Minor Changes in School Uniforms Can Fight Skin Cancer

School UniformBelieve it or not, Australia is the skin cancer capital of the world. Every year, almost 12,000 people get some form of melanoma, and skin cancer makes up about 80% of cancer diagnosed in Australia. Which is why preventing this disease in children is a top priority of schools in North Queensland. In a study by James Cook University, researchers have determined that a small increase in the hemline of school uniforms ups protection from the sun by as much as 9%. Here’s a brief discussion from Perm-A-Pleat:

What Can We Do About It?

Katie Cliff of the Queensland Cancer Council says, “Children spend most of their week in a school environment during peak UV times, and we need to ensure they have the best protection.”

Small changes in the current school uniform designs have greatly reduced sun exposure in children and researchers have found out several factors which could affect UV protection. Just by increasing the length of sleeves and shorts, children can have more protection from the sun, reducing their risk for melanoma or non-melanoma skin cancers early on.

Research supervisor Simone Harrison admits, “It’s a big gain for a little effort.”

A New Look On School Uniforms

The study reports certain differences in the school uniforms and their relationship with specific areas in the country. Students in more rural settings make use of uniforms that offer less protection than their urban city-based counterparts.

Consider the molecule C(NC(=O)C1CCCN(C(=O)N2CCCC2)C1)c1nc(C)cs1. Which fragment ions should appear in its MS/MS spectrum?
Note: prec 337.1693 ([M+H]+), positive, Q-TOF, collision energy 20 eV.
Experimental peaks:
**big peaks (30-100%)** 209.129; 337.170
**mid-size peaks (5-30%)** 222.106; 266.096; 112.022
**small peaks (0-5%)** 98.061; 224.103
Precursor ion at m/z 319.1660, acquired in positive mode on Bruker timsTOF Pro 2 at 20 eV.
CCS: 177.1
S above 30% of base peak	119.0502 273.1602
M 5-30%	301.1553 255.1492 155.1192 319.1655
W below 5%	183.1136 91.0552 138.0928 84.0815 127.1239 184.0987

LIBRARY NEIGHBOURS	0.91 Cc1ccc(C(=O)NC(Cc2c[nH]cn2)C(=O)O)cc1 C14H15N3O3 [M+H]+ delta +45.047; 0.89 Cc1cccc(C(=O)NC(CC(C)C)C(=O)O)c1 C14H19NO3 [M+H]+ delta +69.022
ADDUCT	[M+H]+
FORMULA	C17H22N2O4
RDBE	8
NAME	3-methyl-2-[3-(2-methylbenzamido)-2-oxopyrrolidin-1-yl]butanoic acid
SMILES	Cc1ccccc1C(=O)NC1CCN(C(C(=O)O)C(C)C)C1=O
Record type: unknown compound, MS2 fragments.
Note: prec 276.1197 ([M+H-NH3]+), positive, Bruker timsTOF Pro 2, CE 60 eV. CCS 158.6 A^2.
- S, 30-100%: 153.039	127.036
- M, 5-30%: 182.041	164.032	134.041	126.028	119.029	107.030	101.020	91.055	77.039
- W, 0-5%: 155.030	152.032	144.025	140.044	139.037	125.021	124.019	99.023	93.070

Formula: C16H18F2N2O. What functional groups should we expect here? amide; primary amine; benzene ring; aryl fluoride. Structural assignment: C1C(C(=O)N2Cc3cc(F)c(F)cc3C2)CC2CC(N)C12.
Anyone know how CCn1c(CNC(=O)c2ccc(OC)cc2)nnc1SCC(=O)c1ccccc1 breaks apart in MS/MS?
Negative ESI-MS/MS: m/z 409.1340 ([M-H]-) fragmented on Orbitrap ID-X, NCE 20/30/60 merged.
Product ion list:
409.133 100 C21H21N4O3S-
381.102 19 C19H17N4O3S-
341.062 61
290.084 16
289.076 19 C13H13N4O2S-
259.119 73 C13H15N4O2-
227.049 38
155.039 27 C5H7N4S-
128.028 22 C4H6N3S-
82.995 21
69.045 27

Ms. Harrison clarifies that redesigning the whole uniform as a whole is not necessary, so school uniform manufacturers can all breathe a sigh of relief. Minor alterations such as the choice of cloth can already make so much difference in preventing skin cancer in children.

A Little Modesty Goes a Long Way

The case takes a more delicate situation in teenagers who are continually pushing for shorter and shorter uniforms because shorter sleeves and shorts mean a cooler body temperature during the day’s hottest hours. The research shows, however, that body core and skin temperature show no change whether you’re wearing long sleeved shirts or less modest choices of clothing.

Posted on by Ronald Gallegos in Healthy Times

About Ronald Gallegos

Ronald holds fitness seminars and conferences for medical practitioners around the world. He owns and operates a state-of-the-art gym in Oregon.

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